The European Union–an economically integrated region that covers 4 million km² and has 508 million inhabitants. Wave by wave countries joined the union, adding to the socio-economic heterogeneity, uniting unequally developed economies and countries with different demographics. Currently, wages vary widely across the European Union: hourly pay averages €41.30 in Denmark, €39.10 in Belgium, €37.40 in Sweden, €6.80 in Lithuania, €5.00 in Romania and €4.10 in Bulgaria (according to Eurostat data for 2015). Similarly, social welfare and benefits range from abundant to non existent giving people the opportunity to benefit from the gray zones of the diverse system.
Switzerland may not formally be in the EU, but has still one of the closest trading relationships with the bloc, having signed free-trade agreements and pegged its currency. Linguistic similarity, attractive commuting routes and clearly regulated bureaucratic procedures allow Germans living in the area of Lake Constance and Breisgau region to become ‘cross border’ workers. Now in 2018 up to 300,000 workers cross the country’s borders every day for employment, benefitting from the cheaper rents and cost of living on the German side. Salaries are higher in Switzerland, whilst taxes and social security contributions are lower. Whilst there are provisions in place for Double Taxation, there is still an imbalance created by this arrangement. Germans work in Switzerland, but spend the majority of the money earned in another country. It’s an unintended imbalance.
Austria’s child benefits outflows
Austria’s newly elected conservative People’s Party has recently made its intentions public to cut benefits from children of Austrian residents not living in the country. A similar move had been debated by Germany the year before. The narrative is that children, whose parents work in Austria (which makes them residents and eligible to apply for benefits), living in low-wage countries like Romania, Bulgaria, Czech Republic, Slovakia, Hungary and Slovenia, should not be entitled to the same amount as Austrian children (114€ per month per child). In 2016, Austria transferred a total of 273 million € to EU and European Economic Area countries, supporting 132,000 children, whose parents work in Austria. Undoubtedly it benefits the children receiving it, even more so, than children living in Austria, given the differing purchase parities. It however adds to the inequality of the countries and systems.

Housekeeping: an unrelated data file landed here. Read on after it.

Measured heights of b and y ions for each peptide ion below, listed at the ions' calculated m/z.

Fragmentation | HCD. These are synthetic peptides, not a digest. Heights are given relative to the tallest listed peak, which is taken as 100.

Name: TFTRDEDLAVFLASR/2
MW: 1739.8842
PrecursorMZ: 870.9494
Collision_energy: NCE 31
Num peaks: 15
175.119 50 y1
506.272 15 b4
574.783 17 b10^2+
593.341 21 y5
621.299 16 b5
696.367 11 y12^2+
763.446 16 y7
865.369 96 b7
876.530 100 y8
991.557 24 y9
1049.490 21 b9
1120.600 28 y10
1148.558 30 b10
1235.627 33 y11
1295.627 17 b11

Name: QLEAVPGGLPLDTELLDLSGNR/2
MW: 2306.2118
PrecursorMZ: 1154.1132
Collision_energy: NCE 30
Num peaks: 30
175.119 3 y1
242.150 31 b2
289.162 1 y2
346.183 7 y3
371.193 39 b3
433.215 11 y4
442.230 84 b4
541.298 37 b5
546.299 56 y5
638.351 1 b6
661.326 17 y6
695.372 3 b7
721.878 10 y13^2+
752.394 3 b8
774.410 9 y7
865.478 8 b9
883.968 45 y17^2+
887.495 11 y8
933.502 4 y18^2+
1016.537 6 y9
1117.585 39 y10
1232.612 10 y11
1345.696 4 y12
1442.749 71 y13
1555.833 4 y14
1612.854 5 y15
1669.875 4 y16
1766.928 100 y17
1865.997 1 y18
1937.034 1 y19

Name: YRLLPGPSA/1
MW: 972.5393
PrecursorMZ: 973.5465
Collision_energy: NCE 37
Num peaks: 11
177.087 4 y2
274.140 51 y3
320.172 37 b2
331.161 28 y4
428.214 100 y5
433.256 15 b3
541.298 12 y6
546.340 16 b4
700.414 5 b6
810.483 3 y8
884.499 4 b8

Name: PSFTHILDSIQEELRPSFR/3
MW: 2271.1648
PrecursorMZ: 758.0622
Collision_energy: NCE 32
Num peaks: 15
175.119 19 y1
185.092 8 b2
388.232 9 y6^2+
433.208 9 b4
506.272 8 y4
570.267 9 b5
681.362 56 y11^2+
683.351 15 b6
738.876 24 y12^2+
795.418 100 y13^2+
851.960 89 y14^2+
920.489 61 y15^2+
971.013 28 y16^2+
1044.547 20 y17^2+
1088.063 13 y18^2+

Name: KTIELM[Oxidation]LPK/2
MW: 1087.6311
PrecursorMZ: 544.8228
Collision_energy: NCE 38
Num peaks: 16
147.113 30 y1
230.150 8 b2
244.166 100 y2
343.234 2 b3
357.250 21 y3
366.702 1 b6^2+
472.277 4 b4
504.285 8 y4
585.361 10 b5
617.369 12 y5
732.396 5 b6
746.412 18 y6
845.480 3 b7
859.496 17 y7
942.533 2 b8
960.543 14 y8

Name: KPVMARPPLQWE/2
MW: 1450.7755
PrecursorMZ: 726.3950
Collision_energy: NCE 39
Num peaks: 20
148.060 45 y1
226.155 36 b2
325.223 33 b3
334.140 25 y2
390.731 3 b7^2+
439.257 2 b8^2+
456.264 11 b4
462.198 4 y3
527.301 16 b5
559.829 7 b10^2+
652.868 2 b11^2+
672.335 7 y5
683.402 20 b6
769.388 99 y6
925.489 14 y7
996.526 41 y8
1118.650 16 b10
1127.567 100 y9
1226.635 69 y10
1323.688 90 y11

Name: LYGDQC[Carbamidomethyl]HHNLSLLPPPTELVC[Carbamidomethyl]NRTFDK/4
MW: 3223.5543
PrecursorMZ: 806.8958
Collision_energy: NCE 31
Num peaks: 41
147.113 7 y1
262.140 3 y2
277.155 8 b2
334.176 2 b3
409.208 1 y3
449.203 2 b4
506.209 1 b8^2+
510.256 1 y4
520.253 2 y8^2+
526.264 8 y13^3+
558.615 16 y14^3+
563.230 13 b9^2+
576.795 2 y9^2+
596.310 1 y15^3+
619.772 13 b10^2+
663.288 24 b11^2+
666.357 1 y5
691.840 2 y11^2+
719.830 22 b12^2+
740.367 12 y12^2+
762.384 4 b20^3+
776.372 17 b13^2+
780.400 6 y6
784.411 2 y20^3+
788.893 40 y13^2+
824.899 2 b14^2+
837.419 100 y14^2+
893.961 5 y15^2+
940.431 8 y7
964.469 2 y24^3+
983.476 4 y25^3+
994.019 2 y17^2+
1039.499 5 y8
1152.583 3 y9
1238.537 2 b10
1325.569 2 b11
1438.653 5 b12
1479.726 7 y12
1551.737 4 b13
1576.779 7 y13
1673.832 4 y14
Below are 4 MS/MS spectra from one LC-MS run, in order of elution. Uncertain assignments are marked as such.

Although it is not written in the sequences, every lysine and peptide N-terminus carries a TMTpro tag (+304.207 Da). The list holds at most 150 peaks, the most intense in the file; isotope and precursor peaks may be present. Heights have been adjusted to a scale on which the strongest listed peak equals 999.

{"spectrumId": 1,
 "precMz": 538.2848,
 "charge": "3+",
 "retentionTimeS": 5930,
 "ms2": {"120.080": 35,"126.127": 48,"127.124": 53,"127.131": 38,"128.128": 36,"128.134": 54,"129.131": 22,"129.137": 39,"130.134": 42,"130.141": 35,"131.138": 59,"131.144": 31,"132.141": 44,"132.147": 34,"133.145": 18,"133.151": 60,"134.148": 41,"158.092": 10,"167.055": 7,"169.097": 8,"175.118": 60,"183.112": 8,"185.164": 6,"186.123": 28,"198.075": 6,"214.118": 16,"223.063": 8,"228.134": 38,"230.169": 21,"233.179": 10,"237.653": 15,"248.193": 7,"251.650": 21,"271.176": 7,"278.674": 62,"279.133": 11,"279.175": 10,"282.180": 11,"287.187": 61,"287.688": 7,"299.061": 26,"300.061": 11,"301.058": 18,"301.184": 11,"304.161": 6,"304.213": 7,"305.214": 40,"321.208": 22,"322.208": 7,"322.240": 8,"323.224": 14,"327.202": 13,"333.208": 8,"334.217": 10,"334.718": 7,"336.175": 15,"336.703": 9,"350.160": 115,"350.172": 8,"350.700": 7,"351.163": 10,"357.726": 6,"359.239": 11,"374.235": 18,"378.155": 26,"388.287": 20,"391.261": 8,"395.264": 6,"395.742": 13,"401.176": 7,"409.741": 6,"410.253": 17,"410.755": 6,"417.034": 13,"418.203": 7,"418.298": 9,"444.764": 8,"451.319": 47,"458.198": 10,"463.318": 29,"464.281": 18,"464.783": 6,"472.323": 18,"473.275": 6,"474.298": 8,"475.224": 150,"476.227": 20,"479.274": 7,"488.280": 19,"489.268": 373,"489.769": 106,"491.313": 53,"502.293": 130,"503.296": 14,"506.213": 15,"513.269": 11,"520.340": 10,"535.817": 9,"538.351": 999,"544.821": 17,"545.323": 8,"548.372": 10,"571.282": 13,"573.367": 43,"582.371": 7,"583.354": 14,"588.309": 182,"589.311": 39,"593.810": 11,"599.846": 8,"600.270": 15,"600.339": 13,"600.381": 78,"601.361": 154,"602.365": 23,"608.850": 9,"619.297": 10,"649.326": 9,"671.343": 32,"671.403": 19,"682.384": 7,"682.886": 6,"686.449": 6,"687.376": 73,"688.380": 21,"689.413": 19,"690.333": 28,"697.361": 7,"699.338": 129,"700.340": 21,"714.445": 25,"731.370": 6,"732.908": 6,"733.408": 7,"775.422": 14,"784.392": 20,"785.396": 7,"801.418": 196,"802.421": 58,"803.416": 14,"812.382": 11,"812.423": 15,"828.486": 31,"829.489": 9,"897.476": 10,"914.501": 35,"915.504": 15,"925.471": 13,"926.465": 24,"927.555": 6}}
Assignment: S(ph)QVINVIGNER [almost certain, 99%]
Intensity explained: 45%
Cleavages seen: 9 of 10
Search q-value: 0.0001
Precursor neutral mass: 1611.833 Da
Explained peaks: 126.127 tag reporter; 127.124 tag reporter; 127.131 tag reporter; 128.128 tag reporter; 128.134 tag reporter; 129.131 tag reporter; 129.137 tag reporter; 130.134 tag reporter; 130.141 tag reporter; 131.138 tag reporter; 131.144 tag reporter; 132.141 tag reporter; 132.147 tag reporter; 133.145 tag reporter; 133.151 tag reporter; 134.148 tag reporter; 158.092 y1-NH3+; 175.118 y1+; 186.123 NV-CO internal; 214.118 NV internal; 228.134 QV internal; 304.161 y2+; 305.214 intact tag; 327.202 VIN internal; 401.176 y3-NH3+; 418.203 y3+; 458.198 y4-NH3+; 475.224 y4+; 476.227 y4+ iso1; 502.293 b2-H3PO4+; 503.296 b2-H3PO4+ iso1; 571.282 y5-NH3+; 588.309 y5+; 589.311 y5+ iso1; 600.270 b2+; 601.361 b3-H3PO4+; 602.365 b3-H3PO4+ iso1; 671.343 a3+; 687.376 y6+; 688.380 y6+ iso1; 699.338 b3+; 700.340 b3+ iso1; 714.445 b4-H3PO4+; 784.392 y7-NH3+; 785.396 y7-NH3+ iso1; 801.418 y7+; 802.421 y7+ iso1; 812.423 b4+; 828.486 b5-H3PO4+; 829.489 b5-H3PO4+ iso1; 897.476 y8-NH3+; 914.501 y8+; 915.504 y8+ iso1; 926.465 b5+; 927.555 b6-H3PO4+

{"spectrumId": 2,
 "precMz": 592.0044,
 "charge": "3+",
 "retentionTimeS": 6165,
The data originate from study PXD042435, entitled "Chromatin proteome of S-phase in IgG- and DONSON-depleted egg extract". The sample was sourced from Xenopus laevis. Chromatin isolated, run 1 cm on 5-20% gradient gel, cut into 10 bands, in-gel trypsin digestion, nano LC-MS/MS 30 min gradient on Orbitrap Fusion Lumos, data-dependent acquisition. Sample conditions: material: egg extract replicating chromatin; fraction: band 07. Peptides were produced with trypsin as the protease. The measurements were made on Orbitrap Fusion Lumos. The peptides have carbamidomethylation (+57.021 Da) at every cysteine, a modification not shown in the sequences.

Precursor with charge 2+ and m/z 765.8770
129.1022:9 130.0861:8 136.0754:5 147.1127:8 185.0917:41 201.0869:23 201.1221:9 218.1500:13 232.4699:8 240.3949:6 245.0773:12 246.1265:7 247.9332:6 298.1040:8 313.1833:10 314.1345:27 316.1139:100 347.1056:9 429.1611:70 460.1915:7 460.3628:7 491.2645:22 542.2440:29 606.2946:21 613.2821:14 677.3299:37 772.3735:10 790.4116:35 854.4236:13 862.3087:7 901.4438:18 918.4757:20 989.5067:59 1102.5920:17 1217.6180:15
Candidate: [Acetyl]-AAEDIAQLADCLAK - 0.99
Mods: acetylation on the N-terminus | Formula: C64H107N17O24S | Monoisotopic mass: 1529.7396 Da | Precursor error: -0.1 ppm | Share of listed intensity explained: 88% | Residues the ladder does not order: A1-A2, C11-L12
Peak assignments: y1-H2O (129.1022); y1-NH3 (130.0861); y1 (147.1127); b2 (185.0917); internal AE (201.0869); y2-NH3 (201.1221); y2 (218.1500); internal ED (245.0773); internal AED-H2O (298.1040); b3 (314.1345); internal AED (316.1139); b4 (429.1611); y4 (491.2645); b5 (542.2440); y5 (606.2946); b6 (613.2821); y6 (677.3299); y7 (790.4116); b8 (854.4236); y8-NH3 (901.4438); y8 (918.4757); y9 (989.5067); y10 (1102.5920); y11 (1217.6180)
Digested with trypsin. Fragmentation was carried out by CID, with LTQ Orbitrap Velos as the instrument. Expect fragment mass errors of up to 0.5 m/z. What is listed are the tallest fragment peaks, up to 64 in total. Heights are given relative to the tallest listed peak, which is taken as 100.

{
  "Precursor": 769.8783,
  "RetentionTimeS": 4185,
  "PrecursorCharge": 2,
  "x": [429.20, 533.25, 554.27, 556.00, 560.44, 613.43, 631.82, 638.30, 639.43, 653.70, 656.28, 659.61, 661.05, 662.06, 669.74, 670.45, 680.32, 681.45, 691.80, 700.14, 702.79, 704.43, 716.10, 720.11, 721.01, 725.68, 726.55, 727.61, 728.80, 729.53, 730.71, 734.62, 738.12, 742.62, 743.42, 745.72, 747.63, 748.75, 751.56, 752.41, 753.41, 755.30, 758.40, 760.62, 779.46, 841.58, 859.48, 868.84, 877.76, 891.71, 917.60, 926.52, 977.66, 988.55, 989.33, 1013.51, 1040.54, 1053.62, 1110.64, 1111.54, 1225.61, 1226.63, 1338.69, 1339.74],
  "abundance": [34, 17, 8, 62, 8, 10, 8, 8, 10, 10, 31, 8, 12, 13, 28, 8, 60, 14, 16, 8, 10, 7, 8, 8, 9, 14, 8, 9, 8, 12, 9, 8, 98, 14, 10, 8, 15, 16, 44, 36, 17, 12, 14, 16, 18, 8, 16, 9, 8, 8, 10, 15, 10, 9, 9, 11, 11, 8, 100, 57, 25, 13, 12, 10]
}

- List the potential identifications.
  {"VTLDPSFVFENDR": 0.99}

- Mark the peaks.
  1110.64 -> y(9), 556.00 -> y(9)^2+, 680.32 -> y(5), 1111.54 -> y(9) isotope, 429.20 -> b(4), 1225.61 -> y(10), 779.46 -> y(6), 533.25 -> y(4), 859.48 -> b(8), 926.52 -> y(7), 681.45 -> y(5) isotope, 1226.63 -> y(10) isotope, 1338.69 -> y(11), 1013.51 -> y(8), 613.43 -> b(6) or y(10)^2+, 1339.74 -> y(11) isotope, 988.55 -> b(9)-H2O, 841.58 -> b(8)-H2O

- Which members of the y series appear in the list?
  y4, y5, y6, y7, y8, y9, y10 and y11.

Medical tourism, i.e. fertility and dental
In 2016, 488,000 foreign patients sought dental treatment in Polish clinics, according to the Polish Association of Medical Tourism. This trend is mirrored by other Central European countries: Hungary attracts patients hoping to save money on their dental treatments, whilst Czech Republic is now renowned for cataract surgery. Patients from the UK, Germany and Nordic countries can save up three times the cost by going abroad. In 2013, an EU directive further reinforced this by allowing patients to get refunds for medical treatments in other member states, if said procedures are covered by the national health scheme. However, this practice reinforced a divide.
Spotting the differences between European countries is far from rocket science. Jumping the systems has become easier with the European Union framework enabling unprecedented mobility of workers and capital. Yet, the subject keeps returning to imbalance of welfare systems, cost of labor and cost of living between countries. The free mobility of labor and capital creates a potential for arbitrage. In an Adam Smithian fashion, individuals act on self interest–trying to improve their status quo. That is just natural survival instinct. But who bares the cost?
It is an opportunity for many citizens of countries, that have not recovered as quickly from their past, be it communism, economic collapse or exodus. It is a challenge for countries, whose welfare systems were not built with newcomers in mind, and who experience an outflow of money to other economies, rather than seeing it re-invested. It is an issue that should have been tackled the same way ‘Bologna’ (finding a way of transferring credits across different universities and equalizing diplomas) or ‘Schengen’ (finding a way to allow non-EU citizens to access all member-countries with one type of visa) were approached. Acknowledging differences and finding workarounds.
By Clara Bieler